Matthias Steingass has summarized three broadcasts regarding the psychology of religion, and relating the ideas of the three figures discussed—William James, Rudolf Otto, and Karl Girgensohn—to contemporary Buddhist ideology. I found this particularly valuable because, although already familiar with James and Otto, the work of Girgensohn is new to me.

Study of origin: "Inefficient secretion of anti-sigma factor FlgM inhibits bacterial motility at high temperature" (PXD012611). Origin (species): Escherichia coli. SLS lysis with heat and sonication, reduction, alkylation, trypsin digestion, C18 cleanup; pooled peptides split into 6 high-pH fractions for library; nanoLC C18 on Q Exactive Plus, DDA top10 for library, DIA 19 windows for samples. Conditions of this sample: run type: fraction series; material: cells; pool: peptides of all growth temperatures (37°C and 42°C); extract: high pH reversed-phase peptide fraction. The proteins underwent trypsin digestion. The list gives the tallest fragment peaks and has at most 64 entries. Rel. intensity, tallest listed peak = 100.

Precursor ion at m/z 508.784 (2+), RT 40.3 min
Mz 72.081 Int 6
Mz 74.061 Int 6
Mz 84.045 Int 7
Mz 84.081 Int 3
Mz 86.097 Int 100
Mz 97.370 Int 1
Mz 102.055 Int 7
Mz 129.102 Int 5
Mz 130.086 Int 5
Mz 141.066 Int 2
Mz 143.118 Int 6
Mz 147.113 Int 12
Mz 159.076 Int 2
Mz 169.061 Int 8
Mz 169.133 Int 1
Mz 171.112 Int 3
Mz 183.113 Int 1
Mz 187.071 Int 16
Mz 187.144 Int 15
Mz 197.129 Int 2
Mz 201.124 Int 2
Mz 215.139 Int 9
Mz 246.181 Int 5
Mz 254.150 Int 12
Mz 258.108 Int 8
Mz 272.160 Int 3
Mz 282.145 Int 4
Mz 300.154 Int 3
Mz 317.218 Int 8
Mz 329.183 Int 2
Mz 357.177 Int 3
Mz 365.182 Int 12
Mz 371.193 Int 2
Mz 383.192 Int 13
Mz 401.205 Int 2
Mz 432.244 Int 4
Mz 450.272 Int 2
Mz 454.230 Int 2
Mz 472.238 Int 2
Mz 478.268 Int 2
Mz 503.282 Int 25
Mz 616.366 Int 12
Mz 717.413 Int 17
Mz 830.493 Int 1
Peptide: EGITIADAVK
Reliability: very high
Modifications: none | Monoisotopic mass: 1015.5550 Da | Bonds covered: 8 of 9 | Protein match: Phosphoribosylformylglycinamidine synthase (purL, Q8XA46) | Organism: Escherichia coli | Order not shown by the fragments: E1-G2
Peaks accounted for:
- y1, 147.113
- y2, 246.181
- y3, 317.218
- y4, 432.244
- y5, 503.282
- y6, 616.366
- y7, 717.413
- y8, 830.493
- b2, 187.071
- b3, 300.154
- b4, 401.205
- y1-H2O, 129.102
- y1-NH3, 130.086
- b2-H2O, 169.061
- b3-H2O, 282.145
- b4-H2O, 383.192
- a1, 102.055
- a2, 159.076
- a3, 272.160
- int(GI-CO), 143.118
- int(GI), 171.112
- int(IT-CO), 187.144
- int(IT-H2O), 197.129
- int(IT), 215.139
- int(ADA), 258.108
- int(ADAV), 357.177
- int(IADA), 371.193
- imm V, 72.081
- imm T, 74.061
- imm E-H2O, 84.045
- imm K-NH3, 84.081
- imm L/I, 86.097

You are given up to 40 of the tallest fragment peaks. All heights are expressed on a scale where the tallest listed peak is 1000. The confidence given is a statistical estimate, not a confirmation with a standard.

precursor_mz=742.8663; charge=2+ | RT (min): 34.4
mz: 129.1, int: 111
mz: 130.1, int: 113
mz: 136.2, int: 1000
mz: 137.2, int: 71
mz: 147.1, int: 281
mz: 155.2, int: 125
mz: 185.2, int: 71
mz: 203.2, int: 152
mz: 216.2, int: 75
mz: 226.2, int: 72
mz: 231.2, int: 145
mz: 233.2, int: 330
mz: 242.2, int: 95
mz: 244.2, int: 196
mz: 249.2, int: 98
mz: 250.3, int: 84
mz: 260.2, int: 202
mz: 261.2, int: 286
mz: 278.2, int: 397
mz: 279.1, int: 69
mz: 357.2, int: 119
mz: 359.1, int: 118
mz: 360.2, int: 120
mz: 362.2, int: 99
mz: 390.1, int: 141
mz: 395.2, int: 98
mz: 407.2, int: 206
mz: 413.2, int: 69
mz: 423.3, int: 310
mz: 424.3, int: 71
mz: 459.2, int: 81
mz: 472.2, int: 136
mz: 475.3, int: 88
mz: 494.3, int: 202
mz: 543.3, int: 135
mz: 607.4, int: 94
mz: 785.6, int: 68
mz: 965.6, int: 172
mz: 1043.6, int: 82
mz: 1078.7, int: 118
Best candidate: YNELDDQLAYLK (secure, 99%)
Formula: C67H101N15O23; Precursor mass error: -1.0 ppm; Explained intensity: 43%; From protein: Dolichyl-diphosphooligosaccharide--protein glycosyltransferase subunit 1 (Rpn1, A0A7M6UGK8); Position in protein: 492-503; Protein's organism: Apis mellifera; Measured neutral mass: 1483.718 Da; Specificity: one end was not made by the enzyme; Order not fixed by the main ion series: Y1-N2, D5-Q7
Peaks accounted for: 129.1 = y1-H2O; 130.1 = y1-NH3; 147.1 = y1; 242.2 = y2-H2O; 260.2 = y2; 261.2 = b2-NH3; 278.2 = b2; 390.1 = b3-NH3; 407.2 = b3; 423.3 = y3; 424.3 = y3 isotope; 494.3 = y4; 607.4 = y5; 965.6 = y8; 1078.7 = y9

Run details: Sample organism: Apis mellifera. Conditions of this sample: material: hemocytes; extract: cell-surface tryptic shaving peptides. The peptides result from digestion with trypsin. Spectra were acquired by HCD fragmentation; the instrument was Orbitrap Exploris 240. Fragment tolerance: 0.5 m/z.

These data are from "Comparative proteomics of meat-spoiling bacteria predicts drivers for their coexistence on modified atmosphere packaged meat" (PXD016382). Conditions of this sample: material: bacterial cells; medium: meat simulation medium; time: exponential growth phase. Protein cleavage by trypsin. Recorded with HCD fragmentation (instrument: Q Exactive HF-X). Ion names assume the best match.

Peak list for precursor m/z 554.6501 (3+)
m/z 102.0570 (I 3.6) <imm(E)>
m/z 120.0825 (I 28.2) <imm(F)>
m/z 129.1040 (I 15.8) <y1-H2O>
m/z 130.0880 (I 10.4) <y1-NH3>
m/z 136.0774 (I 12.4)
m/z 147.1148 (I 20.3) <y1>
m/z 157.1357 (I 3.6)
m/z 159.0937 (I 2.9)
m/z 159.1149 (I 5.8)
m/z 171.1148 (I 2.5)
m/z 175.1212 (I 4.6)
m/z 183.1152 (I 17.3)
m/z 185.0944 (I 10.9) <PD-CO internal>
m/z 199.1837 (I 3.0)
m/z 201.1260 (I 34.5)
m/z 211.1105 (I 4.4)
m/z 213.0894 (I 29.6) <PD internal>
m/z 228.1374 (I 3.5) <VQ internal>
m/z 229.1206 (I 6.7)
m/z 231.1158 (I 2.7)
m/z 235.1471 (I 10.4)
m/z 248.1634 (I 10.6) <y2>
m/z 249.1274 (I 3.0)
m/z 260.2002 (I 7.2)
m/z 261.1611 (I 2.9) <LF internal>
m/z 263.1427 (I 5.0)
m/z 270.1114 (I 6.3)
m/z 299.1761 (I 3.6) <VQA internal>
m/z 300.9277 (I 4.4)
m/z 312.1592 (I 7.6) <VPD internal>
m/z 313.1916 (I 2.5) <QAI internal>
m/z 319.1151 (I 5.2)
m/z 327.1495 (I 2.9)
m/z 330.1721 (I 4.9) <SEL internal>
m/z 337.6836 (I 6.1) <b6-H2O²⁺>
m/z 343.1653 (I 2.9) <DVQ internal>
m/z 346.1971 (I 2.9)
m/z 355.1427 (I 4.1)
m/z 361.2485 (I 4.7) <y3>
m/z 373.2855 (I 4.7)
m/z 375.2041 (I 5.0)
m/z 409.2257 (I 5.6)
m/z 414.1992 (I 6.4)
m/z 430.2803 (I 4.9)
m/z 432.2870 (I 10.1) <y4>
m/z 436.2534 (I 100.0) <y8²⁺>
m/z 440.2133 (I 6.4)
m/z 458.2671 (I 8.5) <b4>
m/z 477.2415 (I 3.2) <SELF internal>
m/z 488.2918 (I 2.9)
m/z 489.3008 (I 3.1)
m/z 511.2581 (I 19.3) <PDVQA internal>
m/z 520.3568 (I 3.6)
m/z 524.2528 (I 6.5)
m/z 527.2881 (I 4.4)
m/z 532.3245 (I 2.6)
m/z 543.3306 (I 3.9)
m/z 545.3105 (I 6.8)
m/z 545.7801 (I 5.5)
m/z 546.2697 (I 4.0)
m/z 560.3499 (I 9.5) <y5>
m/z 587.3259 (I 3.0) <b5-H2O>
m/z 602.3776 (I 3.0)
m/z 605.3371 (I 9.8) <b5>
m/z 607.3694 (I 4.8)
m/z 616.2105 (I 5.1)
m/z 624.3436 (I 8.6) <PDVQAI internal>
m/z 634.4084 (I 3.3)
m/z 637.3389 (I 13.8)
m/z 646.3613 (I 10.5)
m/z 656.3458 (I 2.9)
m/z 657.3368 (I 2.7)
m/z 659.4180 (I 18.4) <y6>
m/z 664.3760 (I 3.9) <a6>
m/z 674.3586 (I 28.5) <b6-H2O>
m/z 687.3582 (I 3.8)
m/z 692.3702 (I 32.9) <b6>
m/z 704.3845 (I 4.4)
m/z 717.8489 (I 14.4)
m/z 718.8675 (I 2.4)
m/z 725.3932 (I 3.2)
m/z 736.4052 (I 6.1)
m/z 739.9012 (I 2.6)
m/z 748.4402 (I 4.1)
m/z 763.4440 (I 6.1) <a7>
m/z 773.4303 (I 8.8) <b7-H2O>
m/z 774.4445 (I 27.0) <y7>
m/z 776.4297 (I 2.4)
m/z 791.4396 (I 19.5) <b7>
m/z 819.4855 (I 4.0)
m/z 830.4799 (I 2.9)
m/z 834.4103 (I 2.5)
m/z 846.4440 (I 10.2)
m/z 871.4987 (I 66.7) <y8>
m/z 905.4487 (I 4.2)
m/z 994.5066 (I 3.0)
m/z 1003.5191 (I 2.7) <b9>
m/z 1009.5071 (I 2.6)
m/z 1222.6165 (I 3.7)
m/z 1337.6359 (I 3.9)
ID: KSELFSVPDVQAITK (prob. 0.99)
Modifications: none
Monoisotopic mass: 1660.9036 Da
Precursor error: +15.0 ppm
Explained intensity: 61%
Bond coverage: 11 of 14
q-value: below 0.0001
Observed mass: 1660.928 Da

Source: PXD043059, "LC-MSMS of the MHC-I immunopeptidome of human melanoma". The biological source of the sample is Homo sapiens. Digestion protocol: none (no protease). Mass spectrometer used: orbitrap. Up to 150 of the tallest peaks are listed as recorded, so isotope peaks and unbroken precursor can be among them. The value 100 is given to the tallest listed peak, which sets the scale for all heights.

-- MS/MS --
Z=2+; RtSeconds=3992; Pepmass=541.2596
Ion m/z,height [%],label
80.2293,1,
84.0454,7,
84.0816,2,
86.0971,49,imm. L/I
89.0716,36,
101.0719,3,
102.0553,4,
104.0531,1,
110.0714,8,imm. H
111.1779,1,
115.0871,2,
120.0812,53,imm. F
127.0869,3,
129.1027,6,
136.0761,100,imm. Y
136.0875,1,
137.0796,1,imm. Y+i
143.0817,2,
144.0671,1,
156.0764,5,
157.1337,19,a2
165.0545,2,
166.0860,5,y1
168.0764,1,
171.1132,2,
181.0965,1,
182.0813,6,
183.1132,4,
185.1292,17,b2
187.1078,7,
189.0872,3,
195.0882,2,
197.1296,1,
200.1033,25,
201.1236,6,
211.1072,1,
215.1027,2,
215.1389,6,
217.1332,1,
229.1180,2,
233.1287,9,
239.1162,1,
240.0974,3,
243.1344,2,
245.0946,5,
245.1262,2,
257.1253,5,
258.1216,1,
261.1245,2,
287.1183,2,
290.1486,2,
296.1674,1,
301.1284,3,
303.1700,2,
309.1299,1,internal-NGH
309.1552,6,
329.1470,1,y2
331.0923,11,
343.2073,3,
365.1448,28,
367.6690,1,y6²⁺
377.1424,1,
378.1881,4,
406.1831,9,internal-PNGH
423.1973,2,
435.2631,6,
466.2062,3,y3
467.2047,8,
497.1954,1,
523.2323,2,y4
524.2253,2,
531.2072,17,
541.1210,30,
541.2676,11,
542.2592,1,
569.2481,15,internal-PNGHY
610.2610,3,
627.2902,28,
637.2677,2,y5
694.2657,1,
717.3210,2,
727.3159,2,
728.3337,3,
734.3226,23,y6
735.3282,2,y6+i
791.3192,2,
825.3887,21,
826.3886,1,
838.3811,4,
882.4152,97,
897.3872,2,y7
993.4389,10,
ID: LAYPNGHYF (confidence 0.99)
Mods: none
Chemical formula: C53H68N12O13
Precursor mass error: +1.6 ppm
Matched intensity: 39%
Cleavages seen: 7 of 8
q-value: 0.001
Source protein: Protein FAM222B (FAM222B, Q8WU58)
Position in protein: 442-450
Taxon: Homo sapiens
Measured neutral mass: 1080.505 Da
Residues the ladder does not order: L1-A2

In relation to previous work on Buddhism and psychology, I had looked into several surveys of the psychology of religion. Perhaps not surprisingly, these works (stretching as I recall from the 1940s onward) had a strong Christian bias in their assumptions about the nature of religion. This bias was particularly evident in the topics covered, which is in a sense natural enough given the religious culture within which these authors were working. In reviewing that material, I had wondered whether it was not the case that most of the authors themselves and the authors of the sources they cited did not have seminary backgrounds. James’ religious background (spiritualism and the like) is well-known, and of course Otto was primarily a theologian, despite his work being taken as psychological in character (that is, his theology had psychological bases). Girgensohn’s position was as a professor of systematic theology at Leipzig, which is the context within which he developed his ideas regarding the psychology of religion. Such work should perhaps better be called “psychological theology,” rather than the psychology of religion.